02 May, 2018
Tom Evans said on Facebook that he was "absolutely heartbroken" after his son passed away.
Thousands paid tribute on social media, with RIP Alfie Evans trending all morning, but their comments were often highly polarised over the courts' decisions.
To announce his death, his parents shared the news on their Facebook page, writing; "Our baby grew his wings tonight at 2:30am (0130 GMT)". The case has stirred strong emotions both in Britain and overseas, with hundreds of thousands signing petitions supporting him.
A statement from Alder Hey Children's Hospital in Liverpool, where Alfie was treated, said staff expressed their "heartfelt sympathy", reports the BBC. During that time, he was kept alive by artificial ventilation in the critical care unit.
On Wednesday, the British Court of Appeals upheld a ruling that took away care and sustenance from the toddler and prevented his parents from seeking treatment elsewhere.
Charlie's parents fought a long and public battle to prolong his life, but bowed to the consensus of medical experts who said there was no realistic chance of saving him: The child had irreversible brain damage.
Global support for Alfie Evans spreads to Poland
Since being taken off life support Monday, Evans has breathed on his own and has not been fed by the hospital staff. British doctors say further treatment is futile and he should be allowed to die.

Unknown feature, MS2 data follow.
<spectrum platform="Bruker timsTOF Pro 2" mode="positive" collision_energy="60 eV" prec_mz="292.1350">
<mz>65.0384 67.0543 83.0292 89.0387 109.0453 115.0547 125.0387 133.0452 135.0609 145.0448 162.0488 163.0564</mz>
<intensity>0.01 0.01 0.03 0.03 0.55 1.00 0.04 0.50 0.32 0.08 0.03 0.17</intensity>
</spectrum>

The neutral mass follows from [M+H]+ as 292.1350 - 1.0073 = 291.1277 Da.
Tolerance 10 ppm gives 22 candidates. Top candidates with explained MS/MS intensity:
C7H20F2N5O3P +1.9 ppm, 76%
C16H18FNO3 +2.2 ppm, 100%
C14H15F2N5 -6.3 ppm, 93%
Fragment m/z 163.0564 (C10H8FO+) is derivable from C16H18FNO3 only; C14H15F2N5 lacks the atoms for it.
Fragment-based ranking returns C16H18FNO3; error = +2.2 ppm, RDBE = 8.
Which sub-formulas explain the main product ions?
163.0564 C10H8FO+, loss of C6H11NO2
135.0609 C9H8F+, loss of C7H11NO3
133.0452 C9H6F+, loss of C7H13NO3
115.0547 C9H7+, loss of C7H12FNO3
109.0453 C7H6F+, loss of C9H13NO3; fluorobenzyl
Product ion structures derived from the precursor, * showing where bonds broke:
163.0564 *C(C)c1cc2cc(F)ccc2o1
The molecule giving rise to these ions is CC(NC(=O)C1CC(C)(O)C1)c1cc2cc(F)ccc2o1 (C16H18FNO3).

The 23-month-old died early on Saturday (local time), five days after he was taken off life support.
It added: "All of us feel deeply for Alfie, Kate, Tom and his whole family and our thoughts are with them". On Thursday, however, he thanked the family's supporters but asked them to go home so the parents could build a relationship with the hospital to provide the toddler "with the dignity and comfort he needs".
The pope on Saturday tweeted that he was "deeply moved by the death of little Alfie". "Today I pray especially for his parents, as God the Father receives him in his tender embrace", he said.
However, a visit to Alfie and consultation with his doctors led Roman doctors to conclude that the child's condition was irreversible and untreatable, according to a statement from Alder Hey. He thanked the hospital staff "at every level for their dignity and professionalism during what must be an incredibly hard time for them too".
Alder Hey made the decision to stop treating him, saying that continued active treatment is futile and not in Alfie's best interests.
Alfie found himself at the center of a legal battle after courts ruled against his parents' desires to take him to Rome for additional treatment for his rare degenerative brain disease.